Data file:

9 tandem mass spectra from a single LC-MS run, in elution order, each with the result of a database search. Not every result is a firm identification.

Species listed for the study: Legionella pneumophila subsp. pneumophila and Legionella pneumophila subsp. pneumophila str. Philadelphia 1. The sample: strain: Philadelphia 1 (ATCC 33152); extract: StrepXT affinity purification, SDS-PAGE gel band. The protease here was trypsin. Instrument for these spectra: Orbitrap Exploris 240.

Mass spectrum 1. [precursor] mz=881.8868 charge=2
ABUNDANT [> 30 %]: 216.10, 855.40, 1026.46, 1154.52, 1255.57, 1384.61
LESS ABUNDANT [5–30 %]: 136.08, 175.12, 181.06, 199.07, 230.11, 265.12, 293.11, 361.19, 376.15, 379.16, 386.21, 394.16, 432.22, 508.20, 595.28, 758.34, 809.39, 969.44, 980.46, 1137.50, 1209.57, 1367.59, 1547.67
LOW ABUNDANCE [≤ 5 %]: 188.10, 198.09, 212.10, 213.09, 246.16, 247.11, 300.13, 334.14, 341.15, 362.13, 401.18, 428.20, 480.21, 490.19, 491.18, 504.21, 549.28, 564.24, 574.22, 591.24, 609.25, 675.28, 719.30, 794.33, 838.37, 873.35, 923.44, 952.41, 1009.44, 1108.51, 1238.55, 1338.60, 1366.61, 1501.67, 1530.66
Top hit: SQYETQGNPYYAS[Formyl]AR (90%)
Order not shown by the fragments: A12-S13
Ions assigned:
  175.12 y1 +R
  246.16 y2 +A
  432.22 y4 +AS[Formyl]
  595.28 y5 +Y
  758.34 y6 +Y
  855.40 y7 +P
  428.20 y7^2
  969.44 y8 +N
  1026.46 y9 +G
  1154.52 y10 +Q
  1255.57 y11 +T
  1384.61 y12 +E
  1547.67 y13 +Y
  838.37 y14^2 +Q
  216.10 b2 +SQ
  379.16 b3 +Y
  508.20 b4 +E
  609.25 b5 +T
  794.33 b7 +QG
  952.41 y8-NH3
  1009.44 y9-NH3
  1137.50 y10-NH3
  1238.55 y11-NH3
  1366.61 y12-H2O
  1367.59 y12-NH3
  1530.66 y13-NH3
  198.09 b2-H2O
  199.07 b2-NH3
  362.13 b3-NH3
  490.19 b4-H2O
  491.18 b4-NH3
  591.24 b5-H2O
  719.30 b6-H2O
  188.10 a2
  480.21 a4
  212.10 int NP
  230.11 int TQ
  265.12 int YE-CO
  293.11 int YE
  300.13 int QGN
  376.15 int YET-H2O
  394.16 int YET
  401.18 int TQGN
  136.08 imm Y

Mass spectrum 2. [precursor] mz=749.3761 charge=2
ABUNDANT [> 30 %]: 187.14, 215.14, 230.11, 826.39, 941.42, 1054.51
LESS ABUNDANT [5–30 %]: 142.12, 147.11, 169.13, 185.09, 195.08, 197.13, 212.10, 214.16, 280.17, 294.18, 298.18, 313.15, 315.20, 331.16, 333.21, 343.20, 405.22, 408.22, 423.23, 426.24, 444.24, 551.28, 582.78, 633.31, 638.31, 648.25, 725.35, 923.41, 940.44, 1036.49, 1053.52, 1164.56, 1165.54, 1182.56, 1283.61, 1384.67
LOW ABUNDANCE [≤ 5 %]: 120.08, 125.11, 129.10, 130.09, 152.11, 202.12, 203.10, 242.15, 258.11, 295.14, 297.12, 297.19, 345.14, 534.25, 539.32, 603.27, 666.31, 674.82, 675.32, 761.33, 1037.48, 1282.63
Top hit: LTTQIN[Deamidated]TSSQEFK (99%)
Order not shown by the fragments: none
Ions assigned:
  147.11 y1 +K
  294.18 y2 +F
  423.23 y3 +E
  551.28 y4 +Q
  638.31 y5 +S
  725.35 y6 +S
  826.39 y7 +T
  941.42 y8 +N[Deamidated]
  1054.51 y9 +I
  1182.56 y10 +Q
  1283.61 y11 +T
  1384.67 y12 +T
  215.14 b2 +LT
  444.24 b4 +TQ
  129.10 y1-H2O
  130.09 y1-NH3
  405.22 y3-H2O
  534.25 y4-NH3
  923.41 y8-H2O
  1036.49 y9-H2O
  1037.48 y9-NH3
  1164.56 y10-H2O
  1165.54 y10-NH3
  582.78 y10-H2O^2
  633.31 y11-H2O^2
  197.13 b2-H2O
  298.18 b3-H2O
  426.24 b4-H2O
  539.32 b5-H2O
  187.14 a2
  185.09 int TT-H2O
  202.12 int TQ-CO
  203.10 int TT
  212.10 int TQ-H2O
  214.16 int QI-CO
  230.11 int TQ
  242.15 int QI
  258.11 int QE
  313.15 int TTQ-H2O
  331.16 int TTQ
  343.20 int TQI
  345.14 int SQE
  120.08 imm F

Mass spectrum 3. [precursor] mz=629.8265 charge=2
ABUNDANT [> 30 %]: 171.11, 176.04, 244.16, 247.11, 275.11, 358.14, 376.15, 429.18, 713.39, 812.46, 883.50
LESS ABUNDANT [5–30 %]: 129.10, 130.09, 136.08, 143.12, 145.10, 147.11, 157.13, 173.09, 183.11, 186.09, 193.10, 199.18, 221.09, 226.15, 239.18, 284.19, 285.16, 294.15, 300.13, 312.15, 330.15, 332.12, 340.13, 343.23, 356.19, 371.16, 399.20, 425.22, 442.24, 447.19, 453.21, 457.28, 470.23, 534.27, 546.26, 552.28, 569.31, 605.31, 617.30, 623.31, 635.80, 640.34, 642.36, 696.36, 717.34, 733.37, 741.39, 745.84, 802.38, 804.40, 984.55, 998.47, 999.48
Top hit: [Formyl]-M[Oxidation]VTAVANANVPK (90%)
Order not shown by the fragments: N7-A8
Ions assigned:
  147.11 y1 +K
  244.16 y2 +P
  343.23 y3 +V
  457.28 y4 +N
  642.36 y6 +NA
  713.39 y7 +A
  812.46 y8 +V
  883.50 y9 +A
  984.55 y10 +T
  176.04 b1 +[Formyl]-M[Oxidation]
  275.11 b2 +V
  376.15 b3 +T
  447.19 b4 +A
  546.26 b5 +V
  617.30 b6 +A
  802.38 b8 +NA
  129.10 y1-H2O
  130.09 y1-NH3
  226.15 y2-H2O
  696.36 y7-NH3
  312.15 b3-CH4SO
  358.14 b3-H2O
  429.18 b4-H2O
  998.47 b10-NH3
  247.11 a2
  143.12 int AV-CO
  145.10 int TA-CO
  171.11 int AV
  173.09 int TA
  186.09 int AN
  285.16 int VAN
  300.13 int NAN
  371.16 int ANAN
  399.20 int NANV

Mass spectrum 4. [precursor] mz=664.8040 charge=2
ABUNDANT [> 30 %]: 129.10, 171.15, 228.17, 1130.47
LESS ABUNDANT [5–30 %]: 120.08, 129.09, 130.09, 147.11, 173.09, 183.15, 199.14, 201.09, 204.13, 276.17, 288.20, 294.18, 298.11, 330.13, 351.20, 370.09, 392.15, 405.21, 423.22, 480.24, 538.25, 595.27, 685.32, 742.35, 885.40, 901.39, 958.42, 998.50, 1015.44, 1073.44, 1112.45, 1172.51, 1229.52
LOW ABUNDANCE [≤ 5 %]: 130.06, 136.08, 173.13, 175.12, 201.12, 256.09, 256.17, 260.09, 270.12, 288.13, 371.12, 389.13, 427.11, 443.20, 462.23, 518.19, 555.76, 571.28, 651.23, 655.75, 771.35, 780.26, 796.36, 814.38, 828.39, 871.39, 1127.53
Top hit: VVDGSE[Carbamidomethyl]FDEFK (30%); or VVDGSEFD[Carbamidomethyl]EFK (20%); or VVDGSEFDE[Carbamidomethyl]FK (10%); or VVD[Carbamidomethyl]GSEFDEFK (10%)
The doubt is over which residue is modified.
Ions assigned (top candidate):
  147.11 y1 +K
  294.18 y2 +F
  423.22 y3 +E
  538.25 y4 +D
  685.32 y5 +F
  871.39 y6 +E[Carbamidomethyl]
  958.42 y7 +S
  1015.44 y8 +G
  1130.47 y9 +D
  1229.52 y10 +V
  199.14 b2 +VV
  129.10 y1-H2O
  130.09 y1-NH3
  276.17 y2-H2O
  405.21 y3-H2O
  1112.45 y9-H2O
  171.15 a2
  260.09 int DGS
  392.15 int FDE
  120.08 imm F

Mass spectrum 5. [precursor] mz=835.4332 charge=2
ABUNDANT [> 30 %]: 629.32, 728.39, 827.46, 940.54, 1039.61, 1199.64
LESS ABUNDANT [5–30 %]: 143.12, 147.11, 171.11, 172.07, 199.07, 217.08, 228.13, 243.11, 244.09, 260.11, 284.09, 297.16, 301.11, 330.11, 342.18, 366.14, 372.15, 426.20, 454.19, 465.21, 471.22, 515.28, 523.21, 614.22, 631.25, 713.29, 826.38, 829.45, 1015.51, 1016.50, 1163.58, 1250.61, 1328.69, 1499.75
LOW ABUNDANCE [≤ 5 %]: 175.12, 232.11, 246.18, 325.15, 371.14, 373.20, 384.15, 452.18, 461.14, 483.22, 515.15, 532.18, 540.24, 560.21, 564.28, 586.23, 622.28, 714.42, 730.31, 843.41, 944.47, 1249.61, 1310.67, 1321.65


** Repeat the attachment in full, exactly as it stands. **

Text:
9 tandem mass spectra from a single LC-MS run, in elution order, each with the result of a database search. Not every result is a firm identification.

Species listed for the study: Legionella pneumophila subsp. pneumophila and Legionella pneumophila subsp. pneumophila str. Philadelphia 1. The sample: strain: Philadelphia 1 (ATCC 33152); extract: StrepXT affinity purification, SDS-PAGE gel band. The protease here was trypsin. Instrument for these spectra: Orbitrap Exploris 240.

Mass spectrum 1. [precursor] mz=881.8868 charge=2
ABUNDANT [> 30 %]: 216.10, 855.40, 1026.46, 1154.52, 1255.57, 1384.61
LESS ABUNDANT [5–30 %]: 136.08, 175.12, 181.06, 199.07, 230.11, 265.12, 293.11, 361.19, 376.15, 379.16, 386.21, 394.16, 432.22, 508.20, 595.28, 758.34, 809.39, 969.44, 980.46, 1137.50, 1209.57, 1367.59, 1547.67
LOW ABUNDANCE [≤ 5 %]: 188.10, 198.09, 212.10, 213.09, 246.16, 247.11, 300.13, 334.14, 341.15, 362.13, 401.18, 428.20, 480.21, 490.19, 491.18, 504.21, 549.28, 564.24, 574.22, 591.24, 609.25, 675.28, 719.30, 794.33, 838.37, 873.35, 923.44, 952.41, 1009.44, 1108.51, 1238.55, 1338.60, 1366.61, 1501.67, 1530.66
Top hit: SQYETQGNPYYAS[Formyl]AR (90%)
Order not shown by the fragments: A12-S13
Ions assigned:
  175.12 y1 +R
  246.16 y2 +A
  432.22 y4 +AS[Formyl]
  595.28 y5 +Y
  758.34 y6 +Y
  855.40 y7 +P
  428.20 y7^2
  969.44 y8 +N
  1026.46 y9 +G
  1154.52 y10 +Q
  1255.57 y11 +T
  1384.61 y12 +E
  1547.67 y13 +Y
  838.37 y14^2 +Q
  216.10 b2 +SQ
  379.16 b3 +Y
  508.20 b4 +E
  609.25 b5 +T
  794.33 b7 +QG
  952.41 y8-NH3
  1009.44 y9-NH3
  1137.50 y10-NH3
  1238.55 y11-NH3
  1366.61 y12-H2O
  1367.59 y12-NH3
  1530.66 y13-NH3
  198.09 b2-H2O
  199.07 b2-NH3
  362.13 b3-NH3
  490.19 b4-H2O
  491.18 b4-NH3
  591.24 b5-H2O
  719.30 b6-H2O
  188.10 a2
  480.21 a4
  212.10 int NP
  230.11 int TQ
  265.12 int YE-CO
  293.11 int YE
  300.13 int QGN
  376.15 int YET-H2O
  394.16 int YET
  401.18 int TQGN
  136.08 imm Y

Mass spectrum 2. [precursor] mz=749.3761 charge=2
ABUNDANT [> 30 %]: 187.14, 215.14, 230.11, 826.39, 941.42, 1054.51
LESS ABUNDANT [5–30 %]: 142.12, 147.11, 169.13, 185.09, 195.08, 197.13, 212.10, 214.16, 280.17, 294.18, 298.18, 313.15, 315.20, 331.16, 333.21, 343.20, 405.22, 408.22, 423.23, 426.24, 444.24, 551.28, 582.78, 633.31, 638.31, 648.25, 725.35, 923.41, 940.44, 1036.49, 1053.52, 1164.56, 1165.54, 1182.56, 1283.61, 1384.67
LOW ABUNDANCE [≤ 5 %]: 120.08, 125.11, 129.10, 130.09, 152.11, 202.12, 203.10, 242.15, 258.11, 295.14, 297.12, 297.19, 345.14, 534.25, 539.32, 603.27, 666.31, 674.82, 675.32, 761.33, 1037.48, 1282.63
Top hit: LTTQIN[Deamidated]TSSQEFK (99%)
Order not shown by the fragments: none
Ions assigned:
  147.11 y1 +K
  294.18 y2 +F
  423.23 y3 +E
  551.28 y4 +Q
  638.31 y5 +S
  725.35 y6 +S
  826.39 y7 +T
  941.42 y8 +N[Deamidated]
  1054.51 y9 +I
  1182.56 y10 +Q
  1283.61 y11 +T
  1384.67 y12 +T
  215.14 b2 +LT
  444.24 b4 +TQ
  129.10 y1-H2O
  130.09 y1-NH3
  405.22 y3-H2O
  534.25 y4-NH3
  923.41 y8-H2O
  1036.49 y9-H2O
  1037.48 y9-NH3
  1164.56 y10-H2O
  1165.54 y10-NH3
  582.78 y10-H2O^2
  633.31 y11-H2O^2
  197.13 b2-H2O
  298.18 b3-H2O
  426.24 b4-H2O
  539.32 b5-H2O
  187.14 a2
  185.09 int TT-H2O
  202.12 int TQ-CO
  203.10 int TT
  212.10 int TQ-H2O
  214.16 int QI-CO
  230.11 int TQ
  242.15 int QI
  258.11 int QE
  313.15 int TTQ-H2O
  331.16 int TTQ
  343.20 int TQI
  345.14 int SQE
  120.08 imm F

Mass spectrum 3. [precursor] mz=629.8265 charge=2
ABUNDANT [> 30 %]: 171.11, 176.04, 244.16, 247.11, 275.11, 358.14, 376.15, 429.18, 713.39, 812.46, 883.50
LESS ABUNDANT [5–30 %]: 129.10, 130.09, 136.08, 143.12, 145.10, 147.11, 157.13, 173.09, 183.11, 186.09, 193.10, 199.18, 221.09, 226.15, 239.18, 284.19, 285.16, 294.15, 300.13, 312.15, 330.15, 332.12, 340.13, 343.23, 356.19, 371.16, 399.20, 425.22, 442.24, 447.19, 453.21, 457.28, 470.23, 534.27, 546.26, 552.28, 569.31, 605.31, 617.30, 623.31, 635.80, 640.34, 642.36, 696.36, 717.34, 733.37, 741.39, 745.84, 802.38, 804.40, 984.55, 998.47, 999.48
Top hit: [Formyl]-M[Oxidation]VTAVANANVPK (90%)
Order not shown by the fragments: N7-A8
Ions assigned:
  147.11 y1 +K
  244.16 y2 +P
  343.23 y3 +V
  457.28 y4 +N
  642.36 y6 +NA
  713.39 y7 +A
  812.46 y8 +V
  883.50 y9 +A
  984.55 y10 +T
  176.04 b1 +[Formyl]-M[Oxidation]
  275.11 b2 +V
  376.15 b3 +T
  447.19 b4 +A
  546.26 b5 +V
  617.30 b6 +A
  802.38 b8 +NA
  129.10 y1-H2O
  130.09 y1-NH3
  226.15 y2-H2O
  696.36 y7-NH3
  312.15 b3-CH4SO
  358.14 b3-H2O
  429.18 b4-H2O
  998.47 b10-NH3
  247.11 a2
  143.12 int AV-CO
  145.10 int TA-CO
  171.11 int AV
  173.09 int TA
  186.09 int AN
  285.16 int VAN
  300.13 int NAN
  371.16 int ANAN
  399.20 int NANV

Mass spectrum 4. [precursor] mz=664.8040 charge=2
ABUNDANT [> 30 %]: 129.10, 171.15, 228.17, 1130.47
LESS ABUNDANT [5–30 %]: 120.08, 129.09, 130.09, 147.11, 173.09, 183.15, 199.14, 201.09, 204.13, 276.17, 288.20, 294.18, 298.11, 330.13, 351.20, 370.09, 392.15, 405.21, 423.22, 480.24, 538.25, 595.27, 685.32, 742.35, 885.40, 901.39, 958.42, 998.50, 1015.44, 1073.44, 1112.45, 1172.51, 1229.52
LOW ABUNDANCE [≤ 5 %]: 130.06, 136.08, 173.13, 175.12, 201.12, 256.09, 256.17, 260.09, 270.12, 288.13, 371.12, 389.13, 427.11, 443.20, 462.23, 518.19, 555.76, 571.28, 651.23, 655.75, 771.35, 780.26, 796.36, 814.38, 828.39, 871.39, 1127.53
Top hit: VVDGSE[Carbamidomethyl]FDEFK (30%); or VVDGSEFD[Carbamidomethyl]EFK (20%); or VVDGSEFDE[Carbamidomethyl]FK (10%); or VVD[Carbamidomethyl]GSEFDEFK (10%)
The doubt is over which residue is modified.
Ions assigned (top candidate):
  147.11 y1 +K
  294.18 y2 +F
  423.22 y3 +E
  538.25 y4 +D
  685.32 y5 +F
  871.39 y6 +E[Carbamidomethyl]
  958.42 y7 +S
  1015.44 y8 +G
  1130.47 y9 +D
  1229.52 y10 +V
  199.14 b2 +VV
  129.10 y1-H2O
  130.09 y1-NH3
  276.17 y2-H2O
  405.21 y3-H2O
  1112.45 y9-H2O
  171.15 a2
  260.09 int DGS
  392.15 int FDE
  120.08 imm F

Mass spectrum 5. [precursor] mz=835.4332 charge=2
ABUNDANT [> 30 %]: 629.32, 728.39, 827.46, 940.54, 1039.61, 1199.64
LESS ABUNDANT [5–30 %]: 143.12, 147.11, 171.11, 172.07, 199.07, 217.08, 228.13, 243.11, 244.09, 260.11, 284.09, 297.16, 301.11, 330.11, 342.18, 366.14, 372.15, 426.20, 454.19, 465.21, 471.22, 515.28, 523.21, 614.22, 631.25, 713.29, 826.38, 829.45, 1015.51, 1016.50, 1163.58, 1250.61, 1328.69, 1499.75
LOW ABUNDANCE [≤ 5 %]: 175.12, 232.11, 246.18, 325.15, 371.14, 373.20, 384.15, 452.18, 461.14, 483.22, 515.15, 532.18, 540.24, 560.21, 564.28, 586.23, 622.28, 714.42, 730.31, 843.41, 944.47, 1249.61, 1310.67, 1321.65